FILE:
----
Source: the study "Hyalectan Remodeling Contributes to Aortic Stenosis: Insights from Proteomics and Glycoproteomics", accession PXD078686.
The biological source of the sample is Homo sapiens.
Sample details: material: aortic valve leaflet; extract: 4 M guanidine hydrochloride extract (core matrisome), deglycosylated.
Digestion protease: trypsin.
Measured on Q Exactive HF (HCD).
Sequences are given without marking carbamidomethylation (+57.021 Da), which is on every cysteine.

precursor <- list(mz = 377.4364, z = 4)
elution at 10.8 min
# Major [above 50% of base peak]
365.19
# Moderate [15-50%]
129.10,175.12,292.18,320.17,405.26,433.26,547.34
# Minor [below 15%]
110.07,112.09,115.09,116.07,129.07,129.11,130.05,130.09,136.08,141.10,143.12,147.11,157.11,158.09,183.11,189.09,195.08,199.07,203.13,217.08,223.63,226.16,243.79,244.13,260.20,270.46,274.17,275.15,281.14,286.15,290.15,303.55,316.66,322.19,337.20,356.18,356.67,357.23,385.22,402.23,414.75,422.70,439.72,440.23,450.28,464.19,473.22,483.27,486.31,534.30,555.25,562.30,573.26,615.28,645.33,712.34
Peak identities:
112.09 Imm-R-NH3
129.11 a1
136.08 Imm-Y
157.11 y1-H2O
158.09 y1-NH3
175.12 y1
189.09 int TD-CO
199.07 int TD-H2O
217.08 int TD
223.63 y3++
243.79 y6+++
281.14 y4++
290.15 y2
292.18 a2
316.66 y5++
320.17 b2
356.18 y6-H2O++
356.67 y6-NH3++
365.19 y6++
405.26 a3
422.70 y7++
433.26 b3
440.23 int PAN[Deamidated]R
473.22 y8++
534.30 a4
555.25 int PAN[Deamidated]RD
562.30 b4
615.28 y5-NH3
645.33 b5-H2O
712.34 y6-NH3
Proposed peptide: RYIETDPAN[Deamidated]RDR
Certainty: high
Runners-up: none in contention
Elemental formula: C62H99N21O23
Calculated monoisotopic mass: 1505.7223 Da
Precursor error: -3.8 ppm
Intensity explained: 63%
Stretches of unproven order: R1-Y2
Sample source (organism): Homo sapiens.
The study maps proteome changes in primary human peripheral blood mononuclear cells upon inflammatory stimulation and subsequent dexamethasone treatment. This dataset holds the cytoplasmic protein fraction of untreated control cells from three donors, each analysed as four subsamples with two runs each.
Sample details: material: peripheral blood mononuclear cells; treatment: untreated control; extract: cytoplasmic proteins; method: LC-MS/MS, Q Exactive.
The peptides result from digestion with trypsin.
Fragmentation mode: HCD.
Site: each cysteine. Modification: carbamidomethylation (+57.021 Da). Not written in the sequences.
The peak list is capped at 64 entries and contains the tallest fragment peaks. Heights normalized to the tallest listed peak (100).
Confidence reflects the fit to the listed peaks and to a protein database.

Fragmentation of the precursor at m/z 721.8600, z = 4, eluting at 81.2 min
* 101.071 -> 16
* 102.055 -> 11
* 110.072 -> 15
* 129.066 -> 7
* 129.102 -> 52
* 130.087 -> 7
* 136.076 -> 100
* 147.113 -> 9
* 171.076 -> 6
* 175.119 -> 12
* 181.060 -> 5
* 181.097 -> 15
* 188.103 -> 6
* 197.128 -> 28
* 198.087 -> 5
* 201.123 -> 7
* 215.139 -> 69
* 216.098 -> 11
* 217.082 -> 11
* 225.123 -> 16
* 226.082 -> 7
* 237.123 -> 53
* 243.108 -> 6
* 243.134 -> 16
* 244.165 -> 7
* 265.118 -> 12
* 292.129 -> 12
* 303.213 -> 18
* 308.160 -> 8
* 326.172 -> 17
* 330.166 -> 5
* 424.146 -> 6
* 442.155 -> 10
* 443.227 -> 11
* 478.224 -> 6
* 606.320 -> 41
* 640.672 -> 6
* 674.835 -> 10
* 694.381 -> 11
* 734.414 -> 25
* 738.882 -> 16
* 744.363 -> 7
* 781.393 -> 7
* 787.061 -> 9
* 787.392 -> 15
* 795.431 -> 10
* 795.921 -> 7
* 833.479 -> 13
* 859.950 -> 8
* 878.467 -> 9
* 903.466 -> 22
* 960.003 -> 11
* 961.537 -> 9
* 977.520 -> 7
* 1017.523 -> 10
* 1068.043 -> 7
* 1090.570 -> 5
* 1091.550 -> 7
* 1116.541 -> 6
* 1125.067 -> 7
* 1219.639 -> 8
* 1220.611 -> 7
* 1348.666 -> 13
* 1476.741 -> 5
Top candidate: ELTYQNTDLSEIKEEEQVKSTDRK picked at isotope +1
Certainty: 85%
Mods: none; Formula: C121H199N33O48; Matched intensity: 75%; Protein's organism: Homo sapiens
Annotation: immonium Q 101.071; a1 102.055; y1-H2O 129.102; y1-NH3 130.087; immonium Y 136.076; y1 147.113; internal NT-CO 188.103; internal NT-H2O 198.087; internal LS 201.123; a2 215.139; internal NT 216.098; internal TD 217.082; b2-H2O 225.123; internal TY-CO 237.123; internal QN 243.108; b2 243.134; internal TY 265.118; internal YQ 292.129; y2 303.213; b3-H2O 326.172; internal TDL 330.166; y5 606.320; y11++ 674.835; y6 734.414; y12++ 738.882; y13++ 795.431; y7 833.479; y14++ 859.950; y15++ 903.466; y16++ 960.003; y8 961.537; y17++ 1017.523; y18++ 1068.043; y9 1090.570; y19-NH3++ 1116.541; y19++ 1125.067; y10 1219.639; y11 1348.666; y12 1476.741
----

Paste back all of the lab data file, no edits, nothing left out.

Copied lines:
Source: the study "Hyalectan Remodeling Contributes to Aortic Stenosis: Insights from Proteomics and Glycoproteomics", accession PXD078686.
The biological source of the sample is Homo sapiens.
Sample details: material: aortic valve leaflet; extract: 4 M guanidine hydrochloride extract (core matrisome), deglycosylated.
Digestion protease: trypsin.
Measured on Q Exactive HF (HCD).
Sequences are given without marking carbamidomethylation (+57.021 Da), which is on every cysteine.

precursor <- list(mz = 377.4364, z = 4)
elution at 10.8 min
# Major [above 50% of base peak]
365.19
# Moderate [15-50%]
129.10,175.12,292.18,320.17,405.26,433.26,547.34
# Minor [below 15%]
110.07,112.09,115.09,116.07,129.07,129.11,130.05,130.09,136.08,141.10,143.12,147.11,157.11,158.09,183.11,189.09,195.08,199.07,203.13,217.08,223.63,226.16,243.79,244.13,260.20,270.46,274.17,275.15,281.14,286.15,290.15,303.55,316.66,322.19,337.20,356.18,356.67,357.23,385.22,402.23,414.75,422.70,439.72,440.23,450.28,464.19,473.22,483.27,486.31,534.30,555.25,562.30,573.26,615.28,645.33,712.34
Peak identities:
112.09 Imm-R-NH3
129.11 a1
136.08 Imm-Y
157.11 y1-H2O
158.09 y1-NH3
175.12 y1
189.09 int TD-CO
199.07 int TD-H2O
217.08 int TD
223.63 y3++
243.79 y6+++
281.14 y4++
290.15 y2
292.18 a2
316.66 y5++
320.17 b2
356.18 y6-H2O++
356.67 y6-NH3++
365.19 y6++
405.26 a3
422.70 y7++
433.26 b3
440.23 int PAN[Deamidated]R
473.22 y8++
534.30 a4
555.25 int PAN[Deamidated]RD
562.30 b4
615.28 y5-NH3
645.33 b5-H2O
712.34 y6-NH3
Proposed peptide: RYIETDPAN[Deamidated]RDR
Certainty: high
Runners-up: none in contention
Elemental formula: C62H99N21O23
Calculated monoisotopic mass: 1505.7223 Da
Precursor error: -3.8 ppm
Intensity explained: 63%
Stretches of unproven order: R1-Y2
Sample source (organism): Homo sapiens.
The study maps proteome changes in primary human peripheral blood mononuclear cells upon inflammatory stimulation and subsequent dexamethasone treatment. This dataset holds the cytoplasmic protein fraction of untreated control cells from three donors, each analysed as four subsamples with two runs each.
Sample details: material: peripheral blood mononuclear cells; treatment: untreated control; extract: cytoplasmic proteins; method: LC-MS/MS, Q Exactive.
The peptides result from digestion with trypsin.
Fragmentation mode: HCD.
Site: each cysteine. Modification: carbamidomethylation (+57.021 Da). Not written in the sequences.
The peak list is capped at 64 entries and contains the tallest fragment peaks. Heights normalized to the tallest listed peak (100).
Confidence reflects the fit to the listed peaks and to a protein database.

Fragmentation of the precursor at m/z 721.8600, z = 4, eluting at 81.2 min
* 101.071 -> 16
* 102.055 -> 11
* 110.072 -> 15
* 129.066 -> 7
* 129.102 -> 52
* 130.087 -> 7
* 136.076 -> 100
* 147.113 -> 9
* 171.076 -> 6
* 175.119 -> 12
* 181.060 -> 5
* 181.097 -> 15
* 188.103 -> 6
* 197.128 -> 28
* 198.087 -> 5
* 201.123 -> 7
* 215.139 -> 69
* 216.098 -> 11
* 217.082 -> 11
* 225.123 -> 16
* 226.082 -> 7
* 237.123 -> 53
* 243.108 -> 6
* 243.134 -> 16
* 244.165 -> 7
* 265.118 -> 12
* 292.129 -> 12
* 303.213 -> 18
* 308.160 -> 8
* 326.172 -> 17
* 330.166 -> 5
* 424.146 -> 6
* 442.155 -> 10
* 443.227 -> 11
* 478.224 -> 6
* 606.320 -> 41
* 640.672 -> 6
* 674.835 -> 10
* 694.381 -> 11
* 734.414 -> 25
* 738.882 -> 16
* 744.363 -> 7
* 781.393 -> 7
* 787.061 -> 9
* 787.392 -> 15
* 795.431 -> 10
* 795.921 -> 7
* 833.479 -> 13
* 859.950 -> 8
* 878.467 -> 9
* 903.466 -> 22
* 960.003 -> 11
* 961.537 -> 9
* 977.520 -> 7
* 1017.523 -> 10
* 1068.043 -> 7
* 1090.570 -> 5
* 1091.550 -> 7
* 1116.541 -> 6
* 1125.067 -> 7
* 1219.639 -> 8
* 1220.611 -> 7
* 1348.666 -> 13
* 1476.741 -> 5
Top candidate: ELTYQNTDLSEIKEEEQVKSTDRK picked at isotope +1
Certainty: 85%
Mods: none; Formula: C121H199N33O48; Matched intensity: 75%; Protein's organism: Homo sapiens
Annotation: immonium Q 101.071; a1 102.055; y1-H2O 129.102; y1-NH3 130.087; immonium Y 136.076; y1 147.113; internal NT-CO 188.103; internal NT-H2O 198.087; internal LS 201.123; a2 215.139; internal NT 216.098; internal TD 217.082; b2-H2O 225.123; internal TY-CO 237.123; internal QN 243.108; b2 243.134; internal TY 265.118; internal YQ 292.129; y2 303.213; b3-H2O 326.172; internal TDL 330.166; y5 606.320; y11++ 674.835; y6 734.414; y12++ 738.882; y13++ 795.431; y7 833.479; y14++ 859.950; y15++ 903.466; y16++ 960.003; y8 961.537; y17++ 1017.523; y18++ 1068.043; y9 1090.570; y19-NH3++ 1116.541; y19++ 1125.067; y10 1219.639; y11 1348.666; y12 1476.741